Welcome back to YourArtPath.com bi-weekly Artist Interview series that I conduct every second Sunday!
Today, it’s my pleasure to interview a talented Illustrator from Shanghai – Xiao Hua Yang.
You can check some more of her art here: https://yxhart.me
Let’s get started! 🙂
Welcome Xiao, tell our readers a little bit about yourself 🙂
Hi all, my name is Xiao(it’s pronounced as Shiau). I am originally from Shanghai. I grew up in a common household, but I am the first one ever in the family to pursue a creative career, so not too many of my family members know exactly what I do. I suppose that’s fine.
Right now, I am pursuing my Master’s in Illustration at the School of Visual Arts.
What social media platforms do you use the most? And why?
I am not so good with social media, to be honest. But I am trying to catch up.
I currently use Instagram the most, I think it’s a really good platform to share my work and get connected with other artists as well.
What is your favorite medium to work with?
I am working primarily with digital tools, which give me the freedom to experiment with various techniques. It’s also fast and efficient so I can meet deadlines.
However, I am trying to incorporate more analog aspects back into my work because I think there is a special kind of beauty that digital tools cannot yet achieve.
I find that your Illustrations are very atmospherical and creative. How do you come up with your concept ideas?
I think on some level, my work reflects me as a person, the way I think and perceive the world. The ideas could come from real events that happened in my life, sometimes to me, other times to people that I know.
It could also be a story told by my friends or maybe even a book that I read. I would try to memorize the ones that interest me the most so that I can use them later in my work.
What does your process for creating an Illustration look like? And how long does it usually take for you to complete a piece?
I usually sketch the idea I have on a piece of paper or right into an app. Then I make changes to the sketch as I start rendering. After that, there is a lot of back and forth in terms of making changes. Sometimes I bulldoze the entire drawing for an arguably ‘better’ idea and end up using the original one.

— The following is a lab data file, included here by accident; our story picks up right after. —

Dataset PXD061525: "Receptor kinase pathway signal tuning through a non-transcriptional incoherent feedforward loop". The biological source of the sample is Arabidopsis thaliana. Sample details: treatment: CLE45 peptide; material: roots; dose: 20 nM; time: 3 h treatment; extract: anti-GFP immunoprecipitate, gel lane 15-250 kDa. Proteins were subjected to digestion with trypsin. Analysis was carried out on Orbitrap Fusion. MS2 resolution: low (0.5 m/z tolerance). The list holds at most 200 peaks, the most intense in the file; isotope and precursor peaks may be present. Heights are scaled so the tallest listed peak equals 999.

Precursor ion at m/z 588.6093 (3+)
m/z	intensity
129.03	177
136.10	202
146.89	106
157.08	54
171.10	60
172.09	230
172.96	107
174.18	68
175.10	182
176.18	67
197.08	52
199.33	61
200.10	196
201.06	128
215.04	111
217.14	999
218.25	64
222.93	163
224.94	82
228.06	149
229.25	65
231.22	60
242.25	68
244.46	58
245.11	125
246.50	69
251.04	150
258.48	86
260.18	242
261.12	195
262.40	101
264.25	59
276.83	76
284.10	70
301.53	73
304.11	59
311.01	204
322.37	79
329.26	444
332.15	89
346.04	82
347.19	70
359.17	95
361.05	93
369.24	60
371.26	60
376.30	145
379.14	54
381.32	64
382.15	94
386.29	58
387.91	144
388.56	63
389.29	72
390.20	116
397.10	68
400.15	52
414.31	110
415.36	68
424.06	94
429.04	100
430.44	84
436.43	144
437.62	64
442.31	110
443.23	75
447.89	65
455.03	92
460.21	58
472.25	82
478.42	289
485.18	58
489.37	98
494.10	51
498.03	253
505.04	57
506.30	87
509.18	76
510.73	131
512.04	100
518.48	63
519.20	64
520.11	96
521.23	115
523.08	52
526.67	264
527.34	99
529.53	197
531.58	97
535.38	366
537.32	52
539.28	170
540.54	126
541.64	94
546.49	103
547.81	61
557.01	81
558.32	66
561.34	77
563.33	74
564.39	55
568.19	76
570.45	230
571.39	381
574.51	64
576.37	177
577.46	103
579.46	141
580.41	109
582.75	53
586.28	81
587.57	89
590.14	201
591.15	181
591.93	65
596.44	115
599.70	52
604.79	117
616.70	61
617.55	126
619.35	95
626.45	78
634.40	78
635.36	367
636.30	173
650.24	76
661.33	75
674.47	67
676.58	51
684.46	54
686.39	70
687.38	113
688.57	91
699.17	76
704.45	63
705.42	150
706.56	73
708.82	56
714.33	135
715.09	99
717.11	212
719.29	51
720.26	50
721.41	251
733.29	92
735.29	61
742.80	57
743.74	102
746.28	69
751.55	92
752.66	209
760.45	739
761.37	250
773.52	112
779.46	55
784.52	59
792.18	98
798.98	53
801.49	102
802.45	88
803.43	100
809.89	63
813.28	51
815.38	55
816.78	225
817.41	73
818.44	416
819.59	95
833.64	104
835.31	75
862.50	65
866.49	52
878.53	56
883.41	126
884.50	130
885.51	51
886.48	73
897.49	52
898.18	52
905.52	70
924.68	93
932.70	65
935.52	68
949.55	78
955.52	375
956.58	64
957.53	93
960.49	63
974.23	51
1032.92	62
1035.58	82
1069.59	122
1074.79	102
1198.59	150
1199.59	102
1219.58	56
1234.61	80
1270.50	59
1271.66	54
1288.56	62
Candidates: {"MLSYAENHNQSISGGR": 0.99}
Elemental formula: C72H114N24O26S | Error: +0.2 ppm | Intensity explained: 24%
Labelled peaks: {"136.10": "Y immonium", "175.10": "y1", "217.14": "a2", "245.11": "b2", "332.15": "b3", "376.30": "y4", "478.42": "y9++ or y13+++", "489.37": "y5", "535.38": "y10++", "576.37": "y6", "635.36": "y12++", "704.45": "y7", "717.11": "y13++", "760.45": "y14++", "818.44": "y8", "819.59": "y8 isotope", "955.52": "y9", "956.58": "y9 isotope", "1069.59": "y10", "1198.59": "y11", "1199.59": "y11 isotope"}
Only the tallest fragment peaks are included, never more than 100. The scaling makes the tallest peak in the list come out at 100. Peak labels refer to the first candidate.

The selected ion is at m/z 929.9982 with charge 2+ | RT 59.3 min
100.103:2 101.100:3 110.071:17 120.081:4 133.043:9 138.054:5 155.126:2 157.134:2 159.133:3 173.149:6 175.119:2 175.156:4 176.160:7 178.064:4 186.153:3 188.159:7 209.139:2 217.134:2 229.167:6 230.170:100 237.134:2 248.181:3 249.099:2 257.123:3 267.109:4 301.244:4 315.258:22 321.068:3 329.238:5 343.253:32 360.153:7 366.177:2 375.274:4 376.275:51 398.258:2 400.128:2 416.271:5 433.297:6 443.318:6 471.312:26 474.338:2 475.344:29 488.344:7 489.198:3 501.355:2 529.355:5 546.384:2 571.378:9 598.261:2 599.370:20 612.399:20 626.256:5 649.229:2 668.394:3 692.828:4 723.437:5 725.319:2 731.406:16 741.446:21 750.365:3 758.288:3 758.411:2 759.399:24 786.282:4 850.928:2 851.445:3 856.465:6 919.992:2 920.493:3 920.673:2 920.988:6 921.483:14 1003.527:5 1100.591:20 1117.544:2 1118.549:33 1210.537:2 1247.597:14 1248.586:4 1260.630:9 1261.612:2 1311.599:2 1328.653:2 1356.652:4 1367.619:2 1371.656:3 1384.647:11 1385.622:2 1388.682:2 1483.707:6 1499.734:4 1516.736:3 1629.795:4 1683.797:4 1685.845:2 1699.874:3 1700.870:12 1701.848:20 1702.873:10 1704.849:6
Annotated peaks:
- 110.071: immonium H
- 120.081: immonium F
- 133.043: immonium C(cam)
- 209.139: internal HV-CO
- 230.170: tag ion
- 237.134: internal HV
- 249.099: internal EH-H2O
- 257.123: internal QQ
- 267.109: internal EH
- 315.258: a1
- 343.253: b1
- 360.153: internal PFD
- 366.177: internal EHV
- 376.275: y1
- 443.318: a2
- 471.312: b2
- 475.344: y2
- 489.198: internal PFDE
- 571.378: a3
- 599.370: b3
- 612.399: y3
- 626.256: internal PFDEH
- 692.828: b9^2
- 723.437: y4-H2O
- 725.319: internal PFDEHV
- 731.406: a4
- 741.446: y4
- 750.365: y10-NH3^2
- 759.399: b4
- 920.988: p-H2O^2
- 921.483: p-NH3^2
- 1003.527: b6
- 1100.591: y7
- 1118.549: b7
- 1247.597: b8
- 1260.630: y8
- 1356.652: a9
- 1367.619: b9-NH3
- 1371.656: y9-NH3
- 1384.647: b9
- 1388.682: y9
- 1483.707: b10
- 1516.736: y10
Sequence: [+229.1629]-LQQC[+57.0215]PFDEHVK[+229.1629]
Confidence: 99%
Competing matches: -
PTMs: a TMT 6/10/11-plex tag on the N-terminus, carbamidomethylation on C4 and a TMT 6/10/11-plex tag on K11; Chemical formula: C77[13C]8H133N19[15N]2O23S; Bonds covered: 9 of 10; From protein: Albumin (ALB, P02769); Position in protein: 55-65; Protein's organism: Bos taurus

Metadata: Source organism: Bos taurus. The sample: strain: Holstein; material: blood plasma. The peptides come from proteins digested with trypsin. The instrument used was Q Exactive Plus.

So the time I spend on each piece varies a lot. Sometimes it’s just a few hours, sometimes it could take days. I guess working digitally might be a double-edged sword.
I see on your website it says that your work, “[…]has been recognized by the Society of Illustrators, American Illustrations, Association of Illustrators, 3×3 Magazine, Creative Quarterly, Applied Arts Magazine. His client list includes Wall Street Journal, SeatGeek, Surf Twenty Magazine, Howler Magazine, Wissen Magazine, Elle Men Magazine, The Beast Shop.
Where did it all start for you?
I started submitting my work to accredited competitions, hoping that my work would get recognized. Then some of my work got selected, a few pieces even got published in their annuals.
Some art directors still have the habit of flipping through the annuals, I guess I was really lucky to be seen there. That’s how I got my first jobs.
What tip would you give to a beginner artist aspiring to get noticed by such big and awesome publications as well?
I would also consider myself a beginner artist and it makes me a bit embarrassed to give other artists my advice. Also, there are so many ways to get noticed nowadays.
For example, with all the social media, everyone has a stage that is customized to their own taste to show their work and ideas. I think as long as one keeps showing work and getting better over time, recognition and commissions are just a matter of time.
Who are your most favorite and inspiring artists? Do you find that they had some influence on your personal work as well?
To name a few, I like Dali, Van Gogh, Peter Paul Rubens, I am surrounded by amazing people. With the accessibility of social media, I am always inspired by the work other illustrators do. And inspiration doesn’t have to come from the same field.
I am fascinated by things people do from other fields too. And yes, I do find that they influence my personal work, the interesting thing is, I find myself influenced the most by the artists I liked as a teenager.
Understanding Comics: The Invisible Art by Scott McCloud. This book was also recommended to me. I was totally blown away by it. I think for any illustrators, designers, comic book artists, enthusiasts, and writers.
It is a comprehensive breakdown of all different forms of art that can relate to the comic medium but can also be brought into other fields.
Thank you for letting us in on your creative process! Last question – what is your big artistic goal?
Realistically speaking, I hope I can sustain myself with what I do.
The more artistic answer is that I want to make things that reflect my thoughts and hopefully people will be able to hear me.
Did you guys enjoy the interview? Comment down below what’s your favorite art piece by Xiao Hua Yang?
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